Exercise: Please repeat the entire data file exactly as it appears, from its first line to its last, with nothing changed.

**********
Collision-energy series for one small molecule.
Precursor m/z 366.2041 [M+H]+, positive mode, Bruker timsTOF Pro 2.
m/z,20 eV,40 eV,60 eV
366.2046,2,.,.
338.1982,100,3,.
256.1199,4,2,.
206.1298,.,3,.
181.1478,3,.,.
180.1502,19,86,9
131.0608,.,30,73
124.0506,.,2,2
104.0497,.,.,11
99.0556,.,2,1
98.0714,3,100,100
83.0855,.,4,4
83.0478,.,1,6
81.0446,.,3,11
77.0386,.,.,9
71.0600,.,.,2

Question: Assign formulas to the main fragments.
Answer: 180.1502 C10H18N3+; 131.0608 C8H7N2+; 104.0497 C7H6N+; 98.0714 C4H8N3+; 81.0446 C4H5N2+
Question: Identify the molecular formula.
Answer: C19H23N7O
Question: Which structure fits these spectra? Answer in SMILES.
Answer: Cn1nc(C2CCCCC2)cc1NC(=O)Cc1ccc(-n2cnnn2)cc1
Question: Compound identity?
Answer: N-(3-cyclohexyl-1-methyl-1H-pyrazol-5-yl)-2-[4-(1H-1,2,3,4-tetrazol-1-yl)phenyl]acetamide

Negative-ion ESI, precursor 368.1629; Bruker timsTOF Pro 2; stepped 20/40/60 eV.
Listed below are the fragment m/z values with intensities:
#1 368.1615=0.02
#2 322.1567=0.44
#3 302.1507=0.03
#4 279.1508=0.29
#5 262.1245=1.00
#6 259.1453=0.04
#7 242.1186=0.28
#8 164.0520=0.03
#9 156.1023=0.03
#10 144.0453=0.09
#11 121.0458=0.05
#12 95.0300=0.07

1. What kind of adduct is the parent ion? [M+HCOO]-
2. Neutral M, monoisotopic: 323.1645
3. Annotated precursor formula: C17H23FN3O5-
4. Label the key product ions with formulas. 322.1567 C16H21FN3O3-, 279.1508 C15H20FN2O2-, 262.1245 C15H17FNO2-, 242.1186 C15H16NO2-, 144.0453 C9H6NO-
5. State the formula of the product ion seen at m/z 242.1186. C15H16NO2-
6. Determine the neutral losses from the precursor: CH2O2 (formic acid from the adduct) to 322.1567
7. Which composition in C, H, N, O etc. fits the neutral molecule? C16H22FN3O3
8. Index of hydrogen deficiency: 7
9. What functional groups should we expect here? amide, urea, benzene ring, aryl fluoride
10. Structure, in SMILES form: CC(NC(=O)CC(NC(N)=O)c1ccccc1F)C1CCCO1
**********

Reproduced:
Collision-energy series for one small molecule.
Precursor m/z 366.2041 [M+H]+, positive mode, Bruker timsTOF Pro 2.
m/z,20 eV,40 eV,60 eV
366.2046,2,.,.
338.1982,100,3,.
256.1199,4,2,.
206.1298,.,3,.
181.1478,3,.,.
180.1502,19,86,9
131.0608,.,30,73
124.0506,.,2,2
104.0497,.,.,11
99.0556,.,2,1
98.0714,3,100,100
83.0855,.,4,4
83.0478,.,1,6
81.0446,.,3,11
77.0386,.,.,9
71.0600,.,.,2

Question: Assign formulas to the main fragments.
Answer: 180.1502 C10H18N3+; 131.0608 C8H7N2+; 104.0497 C7H6N+; 98.0714 C4H8N3+; 81.0446 C4H5N2+
Question: Identify the molecular formula.
Answer: C19H23N7O
Question: Which structure fits these spectra? Answer in SMILES.
Answer: Cn1nc(C2CCCCC2)cc1NC(=O)Cc1ccc(-n2cnnn2)cc1
Question: Compound identity?
Answer: N-(3-cyclohexyl-1-methyl-1H-pyrazol-5-yl)-2-[4-(1H-1,2,3,4-tetrazol-1-yl)phenyl]acetamide

Negative-ion ESI, precursor 368.1629; Bruker timsTOF Pro 2; stepped 20/40/60 eV.
Listed below are the fragment m/z values with intensities:
#1 368.1615=0.02
#2 322.1567=0.44
#3 302.1507=0.03
#4 279.1508=0.29
#5 262.1245=1.00
#6 259.1453=0.04
#7 242.1186=0.28
#8 164.0520=0.03
#9 156.1023=0.03
#10 144.0453=0.09
#11 121.0458=0.05
#12 95.0300=0.07

1. What kind of adduct is the parent ion? [M+HCOO]-
2. Neutral M, monoisotopic: 323.1645
3. Annotated precursor formula: C17H23FN3O5-
4. Label the key product ions with formulas. 322.1567 C16H21FN3O3-, 279.1508 C15H20FN2O2-, 262.1245 C15H17FNO2-, 242.1186 C15H16NO2-, 144.0453 C9H6NO-
5. State the formula of the product ion seen at m/z 242.1186. C15H16NO2-
6. Determine the neutral losses from the precursor: CH2O2 (formic acid from the adduct) to 322.1567
7. Which composition in C, H, N, O etc. fits the neutral molecule? C16H22FN3O3
8. Index of hydrogen deficiency: 7
9. What functional groups should we expect here? amide, urea, benzene ring, aryl fluoride
10. Structure, in SMILES form: CC(NC(=O)CC(NC(N)=O)c1ccccc1F)C1CCCO1